Distributors and retailers want chocolate bars that are pretty for their customers, but that they don’t have to treat like delicate glasses. The bars will be stocked, shipped, delivered, stocked again, and ultimately stacked together on pretty displays. Packaging that helps to conveniently stock and stack the chocolate bars will be preferred to packaging that is hard to put in a box, can’t stand on a display or can be easily ruined.
6) The chocolate bar is well protected inside the packaging
There is probably no worse feeling for a chocolate lover than to open an expensive chocolate bar and find it broken into a million pieces. Craft chocolate lovers want to admire custom molds, unique designs and pretty details. But they can’t do this if the packaging isn’t strong enough to protect the chocolate at all stages.
7) The packaging includes a textural component
Texture is one of those elements that make a craft chocolate packaging different from a mass-produced packaging. When a craft chocolate bar has texture to it, this contributes to enhancing the feeling of craftsmanship. A rustic paper, an embossed design, a soft wrapper, and glossy details give the packaging an intriguing multidimensionality.
8) Unnecessary info doesn’t clog the packaging
Crucial info such as cacao percentage, brand logo, cacao origin, nutrition facts and ingredients list MUST be on the packaging. But the full story of the company? Four paragraphs on the cacao origin? Photos of cacao trees and pods? This info doesn't belong on an exceptional packaging, but should be included in the company’s website, where the consumer will head for more details. A QR code is a convenient way for companies to share info with their consumers without clogging the packaging design. Also infographics help to deliver crucial information in a limited space.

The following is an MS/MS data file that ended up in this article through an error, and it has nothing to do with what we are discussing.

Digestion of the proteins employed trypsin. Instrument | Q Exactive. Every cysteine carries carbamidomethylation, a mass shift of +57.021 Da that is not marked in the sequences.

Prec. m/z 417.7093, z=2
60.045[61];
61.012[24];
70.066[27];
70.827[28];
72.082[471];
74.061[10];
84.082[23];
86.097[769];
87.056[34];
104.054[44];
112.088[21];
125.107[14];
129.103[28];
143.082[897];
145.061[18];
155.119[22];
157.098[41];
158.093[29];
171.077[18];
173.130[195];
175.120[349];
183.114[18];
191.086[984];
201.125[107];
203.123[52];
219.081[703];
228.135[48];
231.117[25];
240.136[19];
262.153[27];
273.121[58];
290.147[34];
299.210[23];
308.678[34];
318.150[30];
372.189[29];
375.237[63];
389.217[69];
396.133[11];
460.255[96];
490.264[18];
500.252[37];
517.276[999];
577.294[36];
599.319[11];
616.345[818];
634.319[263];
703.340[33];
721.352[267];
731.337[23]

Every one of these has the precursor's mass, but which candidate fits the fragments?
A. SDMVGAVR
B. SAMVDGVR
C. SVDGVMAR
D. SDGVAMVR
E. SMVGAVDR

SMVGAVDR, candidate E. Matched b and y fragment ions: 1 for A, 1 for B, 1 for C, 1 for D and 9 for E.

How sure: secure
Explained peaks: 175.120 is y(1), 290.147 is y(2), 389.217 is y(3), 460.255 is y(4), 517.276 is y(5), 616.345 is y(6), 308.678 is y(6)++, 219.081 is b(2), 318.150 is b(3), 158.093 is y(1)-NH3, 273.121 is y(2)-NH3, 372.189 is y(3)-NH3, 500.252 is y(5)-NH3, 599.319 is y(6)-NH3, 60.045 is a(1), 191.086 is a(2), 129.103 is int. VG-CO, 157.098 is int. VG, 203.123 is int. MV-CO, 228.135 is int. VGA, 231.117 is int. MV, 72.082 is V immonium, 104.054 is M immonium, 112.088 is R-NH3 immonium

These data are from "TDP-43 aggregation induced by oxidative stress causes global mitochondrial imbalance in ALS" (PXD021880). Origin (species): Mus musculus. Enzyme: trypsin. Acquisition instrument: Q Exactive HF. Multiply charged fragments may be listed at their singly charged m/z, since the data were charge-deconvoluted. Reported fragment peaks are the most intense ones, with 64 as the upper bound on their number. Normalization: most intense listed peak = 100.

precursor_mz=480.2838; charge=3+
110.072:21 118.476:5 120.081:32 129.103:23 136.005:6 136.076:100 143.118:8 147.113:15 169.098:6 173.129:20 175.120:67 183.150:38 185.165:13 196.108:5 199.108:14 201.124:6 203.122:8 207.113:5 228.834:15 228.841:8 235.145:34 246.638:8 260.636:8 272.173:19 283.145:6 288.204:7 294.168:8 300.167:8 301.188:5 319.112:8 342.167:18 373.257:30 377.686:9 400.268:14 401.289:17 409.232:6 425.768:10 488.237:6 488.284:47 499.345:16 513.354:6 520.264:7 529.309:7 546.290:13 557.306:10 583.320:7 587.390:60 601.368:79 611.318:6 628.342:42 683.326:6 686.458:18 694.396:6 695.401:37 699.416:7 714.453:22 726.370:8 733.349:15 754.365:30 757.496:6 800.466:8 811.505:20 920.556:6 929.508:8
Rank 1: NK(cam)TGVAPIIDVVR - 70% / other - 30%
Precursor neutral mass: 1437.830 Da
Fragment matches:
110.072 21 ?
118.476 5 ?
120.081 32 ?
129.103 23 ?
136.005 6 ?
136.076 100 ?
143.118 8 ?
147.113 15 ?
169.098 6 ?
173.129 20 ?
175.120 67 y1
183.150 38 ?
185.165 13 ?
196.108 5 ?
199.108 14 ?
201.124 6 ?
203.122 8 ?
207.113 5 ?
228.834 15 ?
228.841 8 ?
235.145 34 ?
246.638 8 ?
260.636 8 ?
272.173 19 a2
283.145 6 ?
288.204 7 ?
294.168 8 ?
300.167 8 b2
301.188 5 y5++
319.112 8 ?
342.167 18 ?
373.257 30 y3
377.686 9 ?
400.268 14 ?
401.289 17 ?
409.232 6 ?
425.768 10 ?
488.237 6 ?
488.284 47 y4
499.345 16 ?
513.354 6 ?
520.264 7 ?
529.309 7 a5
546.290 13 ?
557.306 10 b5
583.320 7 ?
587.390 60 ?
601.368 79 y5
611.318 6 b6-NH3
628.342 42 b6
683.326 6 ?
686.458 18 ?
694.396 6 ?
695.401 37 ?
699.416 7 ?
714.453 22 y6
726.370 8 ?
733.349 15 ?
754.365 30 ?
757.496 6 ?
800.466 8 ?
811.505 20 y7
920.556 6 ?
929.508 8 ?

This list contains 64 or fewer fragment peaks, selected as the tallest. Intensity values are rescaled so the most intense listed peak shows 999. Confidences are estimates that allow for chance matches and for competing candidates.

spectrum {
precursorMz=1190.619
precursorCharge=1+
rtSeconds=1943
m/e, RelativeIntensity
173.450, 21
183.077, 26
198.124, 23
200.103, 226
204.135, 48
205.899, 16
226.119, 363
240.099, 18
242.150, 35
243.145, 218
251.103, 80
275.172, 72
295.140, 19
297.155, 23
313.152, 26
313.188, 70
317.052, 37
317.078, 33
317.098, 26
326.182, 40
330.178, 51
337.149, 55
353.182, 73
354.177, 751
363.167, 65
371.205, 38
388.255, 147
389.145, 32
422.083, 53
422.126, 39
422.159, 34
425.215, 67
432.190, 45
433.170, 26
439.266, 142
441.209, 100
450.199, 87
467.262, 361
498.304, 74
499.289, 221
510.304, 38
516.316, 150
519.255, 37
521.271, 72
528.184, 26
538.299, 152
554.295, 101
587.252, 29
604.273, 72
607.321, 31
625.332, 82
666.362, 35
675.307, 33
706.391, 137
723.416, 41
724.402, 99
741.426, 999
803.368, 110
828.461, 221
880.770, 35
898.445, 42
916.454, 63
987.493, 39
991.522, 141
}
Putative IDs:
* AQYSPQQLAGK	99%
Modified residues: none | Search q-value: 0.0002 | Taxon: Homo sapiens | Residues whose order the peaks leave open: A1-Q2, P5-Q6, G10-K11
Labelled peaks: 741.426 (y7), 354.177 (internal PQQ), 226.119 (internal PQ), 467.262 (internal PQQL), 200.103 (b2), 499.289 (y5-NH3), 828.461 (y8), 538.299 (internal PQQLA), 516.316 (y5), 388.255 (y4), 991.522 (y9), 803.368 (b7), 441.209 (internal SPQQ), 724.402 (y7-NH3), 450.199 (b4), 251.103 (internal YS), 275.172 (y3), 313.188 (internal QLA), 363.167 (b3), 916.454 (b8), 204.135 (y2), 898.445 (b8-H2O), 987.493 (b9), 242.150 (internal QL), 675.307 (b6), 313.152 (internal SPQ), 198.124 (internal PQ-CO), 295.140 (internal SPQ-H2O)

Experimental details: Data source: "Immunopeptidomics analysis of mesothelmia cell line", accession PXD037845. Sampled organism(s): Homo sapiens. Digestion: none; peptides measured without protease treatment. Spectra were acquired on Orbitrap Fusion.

9) The packaging is memorable
Choosing a distinctive packaging is part of a smart branding strategy. If the packaging is too similar to the packaging of another company, or if the design has been overused in other food categories, the chocolate bars won’t be recognizable in a sea of brands. The packaging has to be unique, unforgettable and unmistakable.
10) It’s pleasant and effortless to photograph the packaging
Marketing material such as brochures, social media posts and online ads require great pictures of the chocolate bars. The easier it is to photograph the packaging, the faster and more pleasantly this material will be put together. If a packaging has components that are transparent, too irregular or reflect the light, it will be a hustle to take pictures for marketing purposes. Moreover, it will be more difficult for these bars to catch attention online, since consumers will be also hustling to take good pictures.
Although fine flavor is the core of craft chocolate, nobody would get to experience it without being attracted by a pretty packaging first.
Every day, skillfully crafted chocolate bars are left on the shelves of retailers and online stores for their unappealing packaging. As much as we like to believe in the anti-capitalist nature of craft chocolate, if we want to sell more of it to change the industry for the better, packaging can’t possibly be overlooked.
In 2023, it’s naïve to believe that packaging isn’t an important part of craft chocolate, and that consumers should be willing to spend their hard-earned money on a product that doesn’t look appealing, especially with so many other enchanting choices right next to it.